“Soul” is often used in the Old Testament to refer to the physical life or to yourself. Where the New American Standard says ‘deliver my soul from the sword’ in Psalm 22:20, the New International Version has, rightly, ‘deliver my life.’ Elsewhere the New International even says ‘me’: ‘you will not abandon my soul to the grave’, ‘you will not abandon me to the grave.’ So to love God with our soul means to love him with our essence and our will, with our inmost part and with our decisions. It means to be willing to give one’s life to God and to devote it all to Him.

        Finally, to love God with all our mind means to submit our thought patterns, opinions, and decisions to God’s Word. It means to still the sinful inner voice of rebellion, to bring every thought into captivity to the Savior. It means to lean not on our own understanding but acknowledge God in every area of our life, so that we act not on what we think or on how we feel, but in accord with the facts of the Word of God.

        So we see a mind engaged in loving God, a life dedicated to loving God and a heart setting it’s desires on God. This is why the verse works as a touchstone. We can take every area of our life and activities and ask: does this activity reflect a love of God? Can I love God as I do this? Not if it’s sin. Am I loving God as I do this? Not if I do it with a sinful attitude. When I face a formidable task in life or work or relationships, or a task made formidable by fatigue or repetition, I can pull out this phrase as a reminder and a challenge: “heart and soul and mind and strength.” and then take a deep breath and go on with what needs to be done to express love for God.

II. Your Neighbor as Yourself (Matthew 22:39-40)

        In many of these cases, however, the vertical reality of love for God is expressed in horizontal relationships of love for others. That’s why Jesus goes on to say “And the second is like it: 'Love your neighbor as yourself.'” The commands are reciprocal. Love for others expresses our love for God and love for God empowers our love for others. He says specifically ‘the second is like it:’ love for neighbor is cut from the very same cloth as love for God and in reality it can’t be distinguished from it: we love God with heart, soul and mind by loving others.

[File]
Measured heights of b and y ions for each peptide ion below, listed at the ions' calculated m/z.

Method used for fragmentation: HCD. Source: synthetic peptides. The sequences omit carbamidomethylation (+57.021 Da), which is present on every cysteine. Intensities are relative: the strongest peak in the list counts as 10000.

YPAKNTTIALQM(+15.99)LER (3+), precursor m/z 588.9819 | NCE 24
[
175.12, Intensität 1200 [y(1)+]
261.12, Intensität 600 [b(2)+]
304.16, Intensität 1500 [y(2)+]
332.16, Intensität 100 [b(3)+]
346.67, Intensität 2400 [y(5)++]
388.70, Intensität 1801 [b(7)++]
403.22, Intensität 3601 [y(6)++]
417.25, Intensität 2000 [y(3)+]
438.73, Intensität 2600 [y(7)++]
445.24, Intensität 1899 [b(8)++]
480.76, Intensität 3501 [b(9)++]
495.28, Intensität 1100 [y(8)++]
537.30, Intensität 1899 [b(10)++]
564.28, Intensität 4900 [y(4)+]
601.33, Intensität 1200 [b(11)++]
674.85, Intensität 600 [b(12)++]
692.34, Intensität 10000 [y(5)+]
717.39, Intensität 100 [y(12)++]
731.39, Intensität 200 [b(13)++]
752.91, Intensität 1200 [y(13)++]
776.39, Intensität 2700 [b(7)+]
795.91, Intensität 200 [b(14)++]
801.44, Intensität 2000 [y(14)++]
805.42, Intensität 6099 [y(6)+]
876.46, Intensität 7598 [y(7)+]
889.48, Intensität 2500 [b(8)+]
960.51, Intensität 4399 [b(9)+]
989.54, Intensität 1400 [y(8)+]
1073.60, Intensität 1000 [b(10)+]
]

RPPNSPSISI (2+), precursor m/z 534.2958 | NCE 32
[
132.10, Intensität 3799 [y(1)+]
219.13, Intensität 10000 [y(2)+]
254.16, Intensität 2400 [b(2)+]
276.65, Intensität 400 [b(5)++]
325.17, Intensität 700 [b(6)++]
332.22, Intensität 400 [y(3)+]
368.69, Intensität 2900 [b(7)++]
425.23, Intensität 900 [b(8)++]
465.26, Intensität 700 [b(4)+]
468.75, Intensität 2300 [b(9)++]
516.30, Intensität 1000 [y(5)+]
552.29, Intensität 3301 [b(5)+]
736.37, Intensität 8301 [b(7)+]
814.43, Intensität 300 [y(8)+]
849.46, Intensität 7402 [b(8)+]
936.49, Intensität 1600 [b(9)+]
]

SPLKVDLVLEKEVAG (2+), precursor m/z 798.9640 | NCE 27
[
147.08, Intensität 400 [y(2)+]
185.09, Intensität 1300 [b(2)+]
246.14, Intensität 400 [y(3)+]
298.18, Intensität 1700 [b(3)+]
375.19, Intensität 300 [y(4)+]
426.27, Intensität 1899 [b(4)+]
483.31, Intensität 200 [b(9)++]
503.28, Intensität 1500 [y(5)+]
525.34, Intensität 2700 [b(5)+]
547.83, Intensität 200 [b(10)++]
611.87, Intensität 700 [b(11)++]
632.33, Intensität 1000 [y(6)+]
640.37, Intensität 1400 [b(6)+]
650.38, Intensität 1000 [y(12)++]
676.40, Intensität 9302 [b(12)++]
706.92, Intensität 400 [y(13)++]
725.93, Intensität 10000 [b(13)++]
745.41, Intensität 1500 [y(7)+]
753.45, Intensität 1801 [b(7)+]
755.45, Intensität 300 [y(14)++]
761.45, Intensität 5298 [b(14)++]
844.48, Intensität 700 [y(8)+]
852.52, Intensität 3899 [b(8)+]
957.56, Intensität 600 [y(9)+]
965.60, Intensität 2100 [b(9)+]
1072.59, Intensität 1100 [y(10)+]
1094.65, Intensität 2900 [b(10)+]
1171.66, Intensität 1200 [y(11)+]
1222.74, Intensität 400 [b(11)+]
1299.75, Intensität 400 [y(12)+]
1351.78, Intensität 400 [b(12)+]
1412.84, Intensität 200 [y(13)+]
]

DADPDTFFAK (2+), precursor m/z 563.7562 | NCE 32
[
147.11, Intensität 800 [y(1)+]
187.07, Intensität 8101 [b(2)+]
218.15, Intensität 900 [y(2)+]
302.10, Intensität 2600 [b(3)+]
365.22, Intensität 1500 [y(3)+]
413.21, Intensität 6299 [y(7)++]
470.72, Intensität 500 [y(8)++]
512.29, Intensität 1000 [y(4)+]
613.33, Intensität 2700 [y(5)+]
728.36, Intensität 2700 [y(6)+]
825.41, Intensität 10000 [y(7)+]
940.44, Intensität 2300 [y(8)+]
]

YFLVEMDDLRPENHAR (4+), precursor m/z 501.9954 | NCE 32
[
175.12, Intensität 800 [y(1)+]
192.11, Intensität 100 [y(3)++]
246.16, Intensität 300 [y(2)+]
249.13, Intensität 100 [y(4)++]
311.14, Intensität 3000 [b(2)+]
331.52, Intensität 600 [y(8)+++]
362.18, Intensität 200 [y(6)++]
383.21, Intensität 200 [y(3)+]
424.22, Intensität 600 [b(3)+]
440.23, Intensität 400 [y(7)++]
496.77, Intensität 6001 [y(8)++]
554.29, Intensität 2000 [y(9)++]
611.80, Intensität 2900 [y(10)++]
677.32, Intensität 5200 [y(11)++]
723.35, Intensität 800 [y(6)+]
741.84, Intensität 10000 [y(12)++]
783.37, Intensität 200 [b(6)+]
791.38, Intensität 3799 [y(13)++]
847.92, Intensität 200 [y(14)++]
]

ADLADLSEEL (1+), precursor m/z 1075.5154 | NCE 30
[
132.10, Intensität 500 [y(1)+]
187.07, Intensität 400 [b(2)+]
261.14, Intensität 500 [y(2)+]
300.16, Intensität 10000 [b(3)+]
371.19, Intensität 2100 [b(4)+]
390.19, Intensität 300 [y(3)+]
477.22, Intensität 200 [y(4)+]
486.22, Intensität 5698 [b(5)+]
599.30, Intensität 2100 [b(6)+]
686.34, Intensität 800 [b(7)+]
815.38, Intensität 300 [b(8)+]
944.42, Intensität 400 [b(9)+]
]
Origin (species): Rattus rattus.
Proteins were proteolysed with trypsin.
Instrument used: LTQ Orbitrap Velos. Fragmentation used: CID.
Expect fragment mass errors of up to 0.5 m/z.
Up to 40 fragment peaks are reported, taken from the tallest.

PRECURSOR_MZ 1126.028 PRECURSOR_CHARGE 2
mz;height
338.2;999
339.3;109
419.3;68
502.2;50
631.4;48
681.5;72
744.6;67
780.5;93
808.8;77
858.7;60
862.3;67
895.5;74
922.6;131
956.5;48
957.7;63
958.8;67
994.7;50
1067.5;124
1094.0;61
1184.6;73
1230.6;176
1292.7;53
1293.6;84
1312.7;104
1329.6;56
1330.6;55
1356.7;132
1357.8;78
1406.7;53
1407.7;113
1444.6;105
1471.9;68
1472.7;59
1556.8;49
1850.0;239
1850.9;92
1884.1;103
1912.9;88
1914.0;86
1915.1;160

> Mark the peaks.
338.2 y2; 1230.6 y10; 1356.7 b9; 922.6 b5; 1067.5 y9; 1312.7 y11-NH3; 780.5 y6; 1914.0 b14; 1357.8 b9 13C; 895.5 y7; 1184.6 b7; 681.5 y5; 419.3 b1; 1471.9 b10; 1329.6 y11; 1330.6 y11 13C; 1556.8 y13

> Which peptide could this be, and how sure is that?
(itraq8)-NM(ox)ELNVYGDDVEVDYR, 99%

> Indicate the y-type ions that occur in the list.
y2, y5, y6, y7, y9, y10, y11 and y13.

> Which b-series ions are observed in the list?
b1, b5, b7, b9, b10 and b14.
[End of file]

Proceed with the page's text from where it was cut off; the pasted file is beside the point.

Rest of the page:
So Jesus quotes Leviticus 19:18, a verse located rather obscurely in the middle of the Old Testament law, but a verse the rabbis considered important: You shall love your neighbor as yourself. The sentence’s subject is ‘you’ - you’re responsible to love. The object is ‘your neighbor’. This personalizes it and identifies individuals. I think it was Linus who used to say in the Peanuts comic strip “I love mankind, it’s people I can’t stand.” It’s easy to love others in an impersonal way, as a group, while being indifferent to individuals. But in the Luke version of the our, through the parable of the Good Samaritan, Jesus extends the command to all men and personalizes it to the nitty gritty of helping one needy person. This is our calling.

        How do you know what to do to love your neighbor? Jesus says ‘love him as you love yourself.’ The typical explanation of this statement today focuses on self_awareness, self_love, self_esteem, and so on. Some even assert that Jesus is saying that before you can love others you must love yourself, you must have a good self_image. What is the biblical perspective? Frank Kittle always says that we do need a good self image, an accurate one that recognizes that we are sinners and rebels and utterly in need of rescue, but that God does value us, so much that he sacrificed his own son to achieve that rescue. With this self image we have a new confidence that allows us to love others not out of self reliance, but out of God reliance and out of our confidence of his love for us and in response to what he has done for us.

        But even those truths aren’t really what Jesus was saying. He simply knew that people naturally look out for and take care of themselves. Paul used the same analogy with different wording in Ephesians 5:28_29. “In the same way husbands ought to love their wives as their own bodies. He who loves his wife loves himself. 29For no one has ever hated his own body but he feeds it and takes care of it, just as Christ also does the church, 30for we are members of his body.” We should care for others with the same consistency and in the same manner we naturally care for ourselves.